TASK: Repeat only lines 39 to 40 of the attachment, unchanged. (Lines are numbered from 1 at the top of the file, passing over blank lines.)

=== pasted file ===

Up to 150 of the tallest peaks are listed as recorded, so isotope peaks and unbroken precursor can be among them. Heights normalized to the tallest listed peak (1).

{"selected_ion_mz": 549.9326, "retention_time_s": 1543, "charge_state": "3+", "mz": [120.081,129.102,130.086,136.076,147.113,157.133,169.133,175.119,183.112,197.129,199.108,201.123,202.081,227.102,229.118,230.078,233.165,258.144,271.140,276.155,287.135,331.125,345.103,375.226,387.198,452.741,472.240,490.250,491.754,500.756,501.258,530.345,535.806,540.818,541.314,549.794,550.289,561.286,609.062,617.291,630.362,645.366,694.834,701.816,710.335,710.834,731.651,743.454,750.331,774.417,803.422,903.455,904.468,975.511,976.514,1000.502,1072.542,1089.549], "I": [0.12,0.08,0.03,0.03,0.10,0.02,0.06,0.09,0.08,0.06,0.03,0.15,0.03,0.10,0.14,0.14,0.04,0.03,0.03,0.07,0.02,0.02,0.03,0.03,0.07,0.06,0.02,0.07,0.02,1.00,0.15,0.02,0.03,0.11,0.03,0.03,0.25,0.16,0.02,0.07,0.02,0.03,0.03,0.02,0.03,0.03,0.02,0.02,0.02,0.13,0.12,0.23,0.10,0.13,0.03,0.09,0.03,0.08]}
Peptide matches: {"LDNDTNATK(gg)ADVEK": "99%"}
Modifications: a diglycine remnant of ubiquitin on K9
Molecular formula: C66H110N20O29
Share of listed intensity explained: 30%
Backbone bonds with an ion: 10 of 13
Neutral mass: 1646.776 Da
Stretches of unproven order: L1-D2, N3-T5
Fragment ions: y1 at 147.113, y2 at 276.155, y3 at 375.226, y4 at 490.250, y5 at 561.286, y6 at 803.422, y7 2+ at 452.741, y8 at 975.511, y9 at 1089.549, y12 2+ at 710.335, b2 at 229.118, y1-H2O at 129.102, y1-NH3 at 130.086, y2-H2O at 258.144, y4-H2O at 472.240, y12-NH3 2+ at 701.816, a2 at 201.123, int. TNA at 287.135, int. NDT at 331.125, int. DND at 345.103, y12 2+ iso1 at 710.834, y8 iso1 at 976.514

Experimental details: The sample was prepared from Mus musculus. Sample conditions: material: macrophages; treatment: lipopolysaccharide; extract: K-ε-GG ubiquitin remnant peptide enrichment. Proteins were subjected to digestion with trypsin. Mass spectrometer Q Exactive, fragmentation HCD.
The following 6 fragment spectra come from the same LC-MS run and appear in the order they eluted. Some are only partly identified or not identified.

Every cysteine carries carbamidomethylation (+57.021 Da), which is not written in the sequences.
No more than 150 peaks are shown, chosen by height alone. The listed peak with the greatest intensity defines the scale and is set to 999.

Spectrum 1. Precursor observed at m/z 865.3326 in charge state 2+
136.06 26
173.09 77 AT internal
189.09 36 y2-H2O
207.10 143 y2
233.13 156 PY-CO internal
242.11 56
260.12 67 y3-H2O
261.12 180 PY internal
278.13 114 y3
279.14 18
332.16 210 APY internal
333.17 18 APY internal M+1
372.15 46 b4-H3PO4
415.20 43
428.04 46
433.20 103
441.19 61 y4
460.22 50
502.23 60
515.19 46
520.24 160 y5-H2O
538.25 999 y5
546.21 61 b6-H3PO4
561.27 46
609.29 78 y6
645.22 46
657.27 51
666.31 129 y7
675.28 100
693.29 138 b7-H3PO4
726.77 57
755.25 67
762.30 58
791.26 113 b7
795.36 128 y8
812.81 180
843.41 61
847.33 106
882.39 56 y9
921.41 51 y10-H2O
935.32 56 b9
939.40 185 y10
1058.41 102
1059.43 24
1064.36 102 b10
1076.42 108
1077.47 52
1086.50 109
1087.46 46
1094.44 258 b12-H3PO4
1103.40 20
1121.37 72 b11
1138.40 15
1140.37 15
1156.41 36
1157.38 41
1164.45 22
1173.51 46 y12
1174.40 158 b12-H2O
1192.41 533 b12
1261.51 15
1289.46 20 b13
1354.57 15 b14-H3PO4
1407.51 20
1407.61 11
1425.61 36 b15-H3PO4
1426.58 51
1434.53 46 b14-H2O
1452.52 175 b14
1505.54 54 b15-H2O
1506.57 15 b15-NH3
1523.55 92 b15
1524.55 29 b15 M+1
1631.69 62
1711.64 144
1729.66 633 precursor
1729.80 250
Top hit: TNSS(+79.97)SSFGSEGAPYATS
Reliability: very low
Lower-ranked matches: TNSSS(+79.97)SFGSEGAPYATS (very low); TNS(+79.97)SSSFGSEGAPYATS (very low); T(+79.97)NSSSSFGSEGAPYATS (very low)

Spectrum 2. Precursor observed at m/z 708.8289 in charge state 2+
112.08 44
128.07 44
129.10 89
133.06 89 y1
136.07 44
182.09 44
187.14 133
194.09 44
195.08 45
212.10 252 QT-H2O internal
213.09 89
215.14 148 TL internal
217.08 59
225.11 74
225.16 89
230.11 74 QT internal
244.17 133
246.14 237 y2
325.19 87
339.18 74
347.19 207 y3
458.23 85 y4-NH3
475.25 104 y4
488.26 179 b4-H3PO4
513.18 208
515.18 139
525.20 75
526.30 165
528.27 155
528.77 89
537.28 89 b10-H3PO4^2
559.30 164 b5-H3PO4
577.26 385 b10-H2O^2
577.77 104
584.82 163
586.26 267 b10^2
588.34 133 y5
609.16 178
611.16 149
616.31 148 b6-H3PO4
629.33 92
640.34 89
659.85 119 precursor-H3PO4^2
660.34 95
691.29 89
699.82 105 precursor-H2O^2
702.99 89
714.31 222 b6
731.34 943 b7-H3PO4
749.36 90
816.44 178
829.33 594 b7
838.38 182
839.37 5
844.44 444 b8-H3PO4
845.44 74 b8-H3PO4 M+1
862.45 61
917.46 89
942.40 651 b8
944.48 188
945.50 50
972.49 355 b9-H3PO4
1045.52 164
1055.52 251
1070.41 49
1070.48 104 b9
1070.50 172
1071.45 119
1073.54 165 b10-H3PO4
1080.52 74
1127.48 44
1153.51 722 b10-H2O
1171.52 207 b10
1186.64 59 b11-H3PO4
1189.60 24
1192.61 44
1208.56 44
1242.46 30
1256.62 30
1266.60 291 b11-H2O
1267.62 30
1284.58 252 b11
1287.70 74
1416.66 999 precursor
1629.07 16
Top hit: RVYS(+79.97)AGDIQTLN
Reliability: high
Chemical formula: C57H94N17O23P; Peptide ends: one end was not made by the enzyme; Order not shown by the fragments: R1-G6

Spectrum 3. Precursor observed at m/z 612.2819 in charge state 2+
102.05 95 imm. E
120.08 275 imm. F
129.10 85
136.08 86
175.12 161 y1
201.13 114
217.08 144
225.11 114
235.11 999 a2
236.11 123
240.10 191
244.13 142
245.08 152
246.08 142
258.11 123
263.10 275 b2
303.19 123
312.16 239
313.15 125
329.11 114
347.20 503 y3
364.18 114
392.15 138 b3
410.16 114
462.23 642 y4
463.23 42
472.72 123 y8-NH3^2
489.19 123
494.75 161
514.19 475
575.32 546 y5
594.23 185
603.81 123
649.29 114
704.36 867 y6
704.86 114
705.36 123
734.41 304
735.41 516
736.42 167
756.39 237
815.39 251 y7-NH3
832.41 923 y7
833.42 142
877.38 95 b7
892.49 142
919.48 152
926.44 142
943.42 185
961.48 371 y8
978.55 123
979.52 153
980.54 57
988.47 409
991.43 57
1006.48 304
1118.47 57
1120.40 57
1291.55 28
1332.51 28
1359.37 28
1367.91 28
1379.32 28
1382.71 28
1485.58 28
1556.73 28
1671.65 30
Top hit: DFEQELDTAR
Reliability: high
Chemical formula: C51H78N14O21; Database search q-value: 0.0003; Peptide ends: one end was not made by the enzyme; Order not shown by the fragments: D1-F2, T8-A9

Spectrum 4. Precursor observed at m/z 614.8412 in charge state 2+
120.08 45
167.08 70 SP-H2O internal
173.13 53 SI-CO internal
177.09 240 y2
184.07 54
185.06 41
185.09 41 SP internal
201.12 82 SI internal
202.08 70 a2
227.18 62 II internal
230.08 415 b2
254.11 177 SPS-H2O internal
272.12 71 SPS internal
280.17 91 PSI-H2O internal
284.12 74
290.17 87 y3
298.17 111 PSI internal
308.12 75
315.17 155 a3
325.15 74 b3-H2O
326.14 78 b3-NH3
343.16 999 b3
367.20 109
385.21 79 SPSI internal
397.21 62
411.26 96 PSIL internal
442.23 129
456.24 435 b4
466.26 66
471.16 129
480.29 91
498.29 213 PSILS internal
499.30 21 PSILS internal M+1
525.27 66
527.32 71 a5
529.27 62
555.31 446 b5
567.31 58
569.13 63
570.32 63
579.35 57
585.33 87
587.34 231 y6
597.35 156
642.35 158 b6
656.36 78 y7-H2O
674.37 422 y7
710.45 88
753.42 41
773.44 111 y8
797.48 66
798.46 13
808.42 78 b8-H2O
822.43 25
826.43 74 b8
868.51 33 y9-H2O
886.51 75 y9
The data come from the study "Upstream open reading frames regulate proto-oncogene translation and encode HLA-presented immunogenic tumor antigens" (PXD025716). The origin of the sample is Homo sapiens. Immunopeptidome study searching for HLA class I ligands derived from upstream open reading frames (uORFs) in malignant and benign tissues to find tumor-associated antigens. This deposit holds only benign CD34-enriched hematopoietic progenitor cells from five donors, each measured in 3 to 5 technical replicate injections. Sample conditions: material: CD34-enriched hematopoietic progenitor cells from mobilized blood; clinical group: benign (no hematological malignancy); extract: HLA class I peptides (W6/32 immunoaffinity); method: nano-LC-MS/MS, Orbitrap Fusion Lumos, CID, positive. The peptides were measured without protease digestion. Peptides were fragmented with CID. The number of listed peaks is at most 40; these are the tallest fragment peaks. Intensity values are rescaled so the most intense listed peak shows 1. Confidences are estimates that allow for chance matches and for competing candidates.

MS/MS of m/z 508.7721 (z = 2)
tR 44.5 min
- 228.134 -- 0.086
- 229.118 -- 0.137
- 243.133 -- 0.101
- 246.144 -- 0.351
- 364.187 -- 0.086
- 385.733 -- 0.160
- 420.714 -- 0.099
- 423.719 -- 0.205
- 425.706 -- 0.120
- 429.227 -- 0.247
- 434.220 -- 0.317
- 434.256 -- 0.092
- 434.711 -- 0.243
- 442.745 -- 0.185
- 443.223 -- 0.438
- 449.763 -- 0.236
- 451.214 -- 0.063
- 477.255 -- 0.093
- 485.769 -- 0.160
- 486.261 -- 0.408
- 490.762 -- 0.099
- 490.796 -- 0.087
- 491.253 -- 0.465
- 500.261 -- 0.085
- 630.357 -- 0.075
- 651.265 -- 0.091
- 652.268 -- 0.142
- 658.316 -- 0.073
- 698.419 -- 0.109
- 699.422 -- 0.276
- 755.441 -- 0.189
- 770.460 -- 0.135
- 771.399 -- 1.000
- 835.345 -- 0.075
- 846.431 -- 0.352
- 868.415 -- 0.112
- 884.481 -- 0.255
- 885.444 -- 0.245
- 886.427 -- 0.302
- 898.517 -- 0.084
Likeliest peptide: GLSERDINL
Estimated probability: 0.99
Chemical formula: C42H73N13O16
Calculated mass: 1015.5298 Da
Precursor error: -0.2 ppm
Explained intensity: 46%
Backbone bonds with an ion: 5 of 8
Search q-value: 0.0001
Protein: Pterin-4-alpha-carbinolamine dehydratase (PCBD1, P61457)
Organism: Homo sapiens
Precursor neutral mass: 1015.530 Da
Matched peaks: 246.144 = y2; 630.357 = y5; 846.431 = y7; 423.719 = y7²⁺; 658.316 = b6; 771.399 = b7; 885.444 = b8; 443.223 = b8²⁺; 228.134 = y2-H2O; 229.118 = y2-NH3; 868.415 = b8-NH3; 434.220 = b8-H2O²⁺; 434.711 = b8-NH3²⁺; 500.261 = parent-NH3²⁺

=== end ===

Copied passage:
561.27 46
609.29 78 y6